Maximizing The Efficacy of Turmeric
Use Piperine To Boost Curcumin’s Bioavailability
The curcumin present in turmeric doesn’t easily enter our bloodstream, which means we might not fully benefit from its health properties.
But there’s a solution: black pepper. Studies indicate that when curcumin is paired with piperine, a compound in black pepper, its absorption can skyrocket by up to 2,000%.
In one specific piece of research, the introduction of 20 mg of piperine to 2 grams of curcumin notably amplified its absorption.
Two prevailing theories explain this phenomenon:
- Piperine facilitates the movement of curcumin through the intestinal barrier into the bloodstream.
- Piperine might decelerate the curcumin’s breakdown in the liver, leading to elevated blood concentrations.
Thus, merging curcumin with piperine amplifies its potential health impact.
Black pepper’s piperine acts as a catalyst, enhancing the body’s ability to absorb and utilize curcumin.
Best Time of Day to Take Turmeric for Inflammation
When is turmeric best consumed: morning, afternoon, or in the evening? Each of them may have their respective benefits:
Drinking lukewarm water mixed with turmeric powder regularly before breakfast provides detoxifying, antioxidant, and anti-inflammatory effects, making it easier to digest your breakfast while giving you an instant energy boost and increased mental focus. Similarly, it can also relieve digestive issues like ulcers and irritable bowel syndrome.
Post-prandial somnolence refers to the feeling of sleepiness after eating and is a normal phenomenon that most people encounter from time to time. When it happens after lunch, it’s called the post-lunch sluggishness or the 3 p.m. slump.
Consuming turmeric after lunch may help with post-lunch sluggishness. Studies show that consuming turmeric or taking curcumin supplements can considerably reduce fatigue and increase general energy.
One can drink turmeric tea in lieu of other night beverages like coffee, soda, or chocolate since it’s caffeine-free, so it doesn’t disrupt the sleep cycle. Turmeric’s bioactive component, curcumin, can lower the levels of inflammation in your body and brain, which inhibits sleep, allowing you a blissful night’s sleep.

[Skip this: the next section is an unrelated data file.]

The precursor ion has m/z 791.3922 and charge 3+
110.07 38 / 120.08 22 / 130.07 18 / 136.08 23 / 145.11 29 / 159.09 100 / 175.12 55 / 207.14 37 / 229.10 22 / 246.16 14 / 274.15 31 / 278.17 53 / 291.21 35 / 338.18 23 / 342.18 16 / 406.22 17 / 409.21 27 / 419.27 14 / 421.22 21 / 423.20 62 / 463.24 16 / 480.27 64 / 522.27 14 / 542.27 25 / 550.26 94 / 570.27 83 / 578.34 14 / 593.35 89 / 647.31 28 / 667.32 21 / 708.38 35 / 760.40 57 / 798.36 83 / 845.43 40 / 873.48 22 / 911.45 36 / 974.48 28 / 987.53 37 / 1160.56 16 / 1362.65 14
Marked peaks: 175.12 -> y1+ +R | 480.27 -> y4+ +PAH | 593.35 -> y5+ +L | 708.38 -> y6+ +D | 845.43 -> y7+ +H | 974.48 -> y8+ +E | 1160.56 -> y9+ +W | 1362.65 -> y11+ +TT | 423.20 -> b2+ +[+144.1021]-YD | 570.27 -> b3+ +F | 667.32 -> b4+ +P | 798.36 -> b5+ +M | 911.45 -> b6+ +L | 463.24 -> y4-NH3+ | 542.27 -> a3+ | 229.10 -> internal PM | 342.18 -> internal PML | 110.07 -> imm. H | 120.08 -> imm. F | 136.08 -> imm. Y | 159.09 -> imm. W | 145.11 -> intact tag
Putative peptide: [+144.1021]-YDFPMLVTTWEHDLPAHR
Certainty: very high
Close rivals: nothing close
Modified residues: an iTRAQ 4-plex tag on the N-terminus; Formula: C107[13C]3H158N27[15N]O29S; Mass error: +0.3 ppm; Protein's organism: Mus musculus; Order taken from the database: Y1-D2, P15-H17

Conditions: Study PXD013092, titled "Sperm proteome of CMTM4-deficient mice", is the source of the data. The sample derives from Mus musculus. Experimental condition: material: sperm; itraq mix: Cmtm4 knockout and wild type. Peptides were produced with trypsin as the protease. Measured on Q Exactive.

Consuming turmeric at different parts of the day may offer unique health benefits. But most nutrition experts say there’s never really a wrong time to take turmeric as a food or supplement, nor does the time of day increase or enhance its bioavailability, but rather recommends consistency in taking them as prescribed, with a hearty and fatty meal to help turmeric provide the anti-inflammatory and antioxidant effects the body needs to thrive.
If we were to make a recommendation we’d say it is best to take turmeric in the morning on an empty stomach and make sure that your supplement also includes Bioperine to increase the absorption of the curcumin.
Factors to Consider When Taking Turmeric
Curcuminoids have been approved by the US Food and Drug Administration (FDA) as “Generally Recognized As Safe” (GRAS), and clinical trials have shown good tolerability and safety profiles. Turmeric could be beneficial in doses ranging from 500–2,000 milligrams daily and safely go at doses as high as 4000 to 8000 mg/daily, depending on the condition one is taking turmeric for.
Divide your daily turmeric dose into two doses and take them 8 to 12 hours apart to help increase absorption and keep turmeric levels steady in the body. Always follow the prescribed daily amount and never go below or beyond the limit unless authorized by your healthcare provider.